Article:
SLR - April 2016 - Tyler Veldkamp

Title: Factors Associated With Increased Risk of Clubfoot: A Norwegian National Cohort Analysis


Reference:
Dodwell E, Risoe P, Wright J. Factors Associated With Increased Risk of Clubfoot: A Norwegian National Cohort Analysis. J Pediatr Orthop. 2015 Dec; 35(8): e104-9. 

Scientific Literature Review
 
Reviewed By: Tyler Veldkamp, DPM
Residency Program: Hennepin County Medical Center
 
Podiatric Relevance: Clubfoot is a congenital deformity of the foot occurring at a rate of 1-2/1000 births, making it one of the most common congenital birth defects. Although numerous etiologies have been reviewed it is thought to be a combination of both genetic and environmental factors. Understanding and addressing modifiable risk factors may help to decrease the number of children born with this deformity. The goal of this study was to use a prospective national Norwegian cohort to investigate the demographic, socioeconomic, environmental, and familial risk factors of clubfoot.

Methods:
Exposures prior and during pregnancy were identified through the Norwegian Mother and Child Cohort Study (MoBa) conducted by the Norwegian Institute of Public Health. This was linked to the Norwegian Medical Birth Registry, which provided clubfoot diagnosis through ICD-10 code Q66.0. Logistic regression analysis investigated associations between potential risk factors and development of clubfoot. Demographic, socioeconomic, parental medical history and environmental exposures before conception and during pregnancy were ascertained.

Results: One hundred and eight thousand, five hundred and thirty-five pregnancies were analyzed of which 121 cases of clubfoot were found (rate of 1.1 per 1000) with males accounting for 64 percent of the cases. Multivariate analysis showed parental clubfoot to have the strongest association with an odds ratio (OR) of 31.5. Cigarette smoking both three months before pregnancy (OR 1.82) and the first trimester (OR 2.67) was also significant. Also infants with solvent exposure had greater clubfoot risk (OR 1.66). Parental age, maternal weight, educational level, maternal alcohol use, mental illness, oligohydramnios, folic acid supplements, exposure to shift work, sauna use, disinfectants, season of birth, maternal anxiety or depression,  insecticides, paint, and diabetes were not associated with clubfoot in the adjusted analysis.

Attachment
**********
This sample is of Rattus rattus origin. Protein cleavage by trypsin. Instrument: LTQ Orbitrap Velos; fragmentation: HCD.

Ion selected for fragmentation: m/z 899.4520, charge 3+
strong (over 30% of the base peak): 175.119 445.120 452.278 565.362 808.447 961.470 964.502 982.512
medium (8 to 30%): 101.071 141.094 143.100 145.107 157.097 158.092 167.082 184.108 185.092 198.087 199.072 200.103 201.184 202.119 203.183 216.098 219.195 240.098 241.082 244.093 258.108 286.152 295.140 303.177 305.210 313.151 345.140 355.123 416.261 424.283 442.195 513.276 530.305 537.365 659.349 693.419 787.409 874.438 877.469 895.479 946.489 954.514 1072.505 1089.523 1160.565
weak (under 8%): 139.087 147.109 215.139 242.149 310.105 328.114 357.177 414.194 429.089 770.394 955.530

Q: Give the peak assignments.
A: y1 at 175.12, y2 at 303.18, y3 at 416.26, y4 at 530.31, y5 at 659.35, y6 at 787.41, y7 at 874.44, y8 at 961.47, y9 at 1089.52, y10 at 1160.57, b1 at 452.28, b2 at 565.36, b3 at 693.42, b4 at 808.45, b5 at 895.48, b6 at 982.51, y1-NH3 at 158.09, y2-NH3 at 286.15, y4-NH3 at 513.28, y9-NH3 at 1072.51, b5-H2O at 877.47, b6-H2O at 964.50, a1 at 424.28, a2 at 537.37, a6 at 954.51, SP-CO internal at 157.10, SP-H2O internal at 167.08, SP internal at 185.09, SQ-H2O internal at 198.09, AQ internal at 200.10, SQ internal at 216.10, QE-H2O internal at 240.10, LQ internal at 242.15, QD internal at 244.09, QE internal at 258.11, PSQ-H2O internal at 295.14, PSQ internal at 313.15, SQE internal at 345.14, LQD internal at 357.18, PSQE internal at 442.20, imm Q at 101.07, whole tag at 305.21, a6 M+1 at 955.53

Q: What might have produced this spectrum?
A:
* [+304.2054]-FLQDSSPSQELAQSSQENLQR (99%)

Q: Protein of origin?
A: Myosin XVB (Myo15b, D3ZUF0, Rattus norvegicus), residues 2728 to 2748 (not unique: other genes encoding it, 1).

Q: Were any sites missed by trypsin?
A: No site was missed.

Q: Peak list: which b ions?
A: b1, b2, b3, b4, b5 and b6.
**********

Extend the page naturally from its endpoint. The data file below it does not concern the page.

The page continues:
Conclusions: The study found that parental diagnosis of clubfoot, maternal smoking, and solvent exposure were the only statistically significant associations with clubfoot. This current prospective evaluation adds to our understanding of the etiology of clubfoot and in particular presents solvent exposure as a potential modifiable risk factor in addition to maternal smoking. One of the studies main strengths included the use of the Norwegian MoBa and NMBR which have highly detailed and reliable information on patient’s medical and parental medical history. Although a drawback is that only a proportion of Norwegian pregnancies are included in the MoBa database and they have been found to be a statistically healthier mother population. This raises the question on whether the results are an accurate representation of clubfoot etiology. Overall, I think the study confirms the well-accepted notion that familial trait and smoking associates highest with clubfoot deformity and also suggests that solvent exposure is a potential risk factor as well. I believe the article highlights the importance of public health initiatives to limit these modifiable risk factors for those considering conceiving in the future. The study also serves to dispel the notion of many of the other previously studied clubfoot risk factors. I believe the article can serve to help physicians when educating parents and patients on the known risk factors and etiologies surrounding clubfoot deformity.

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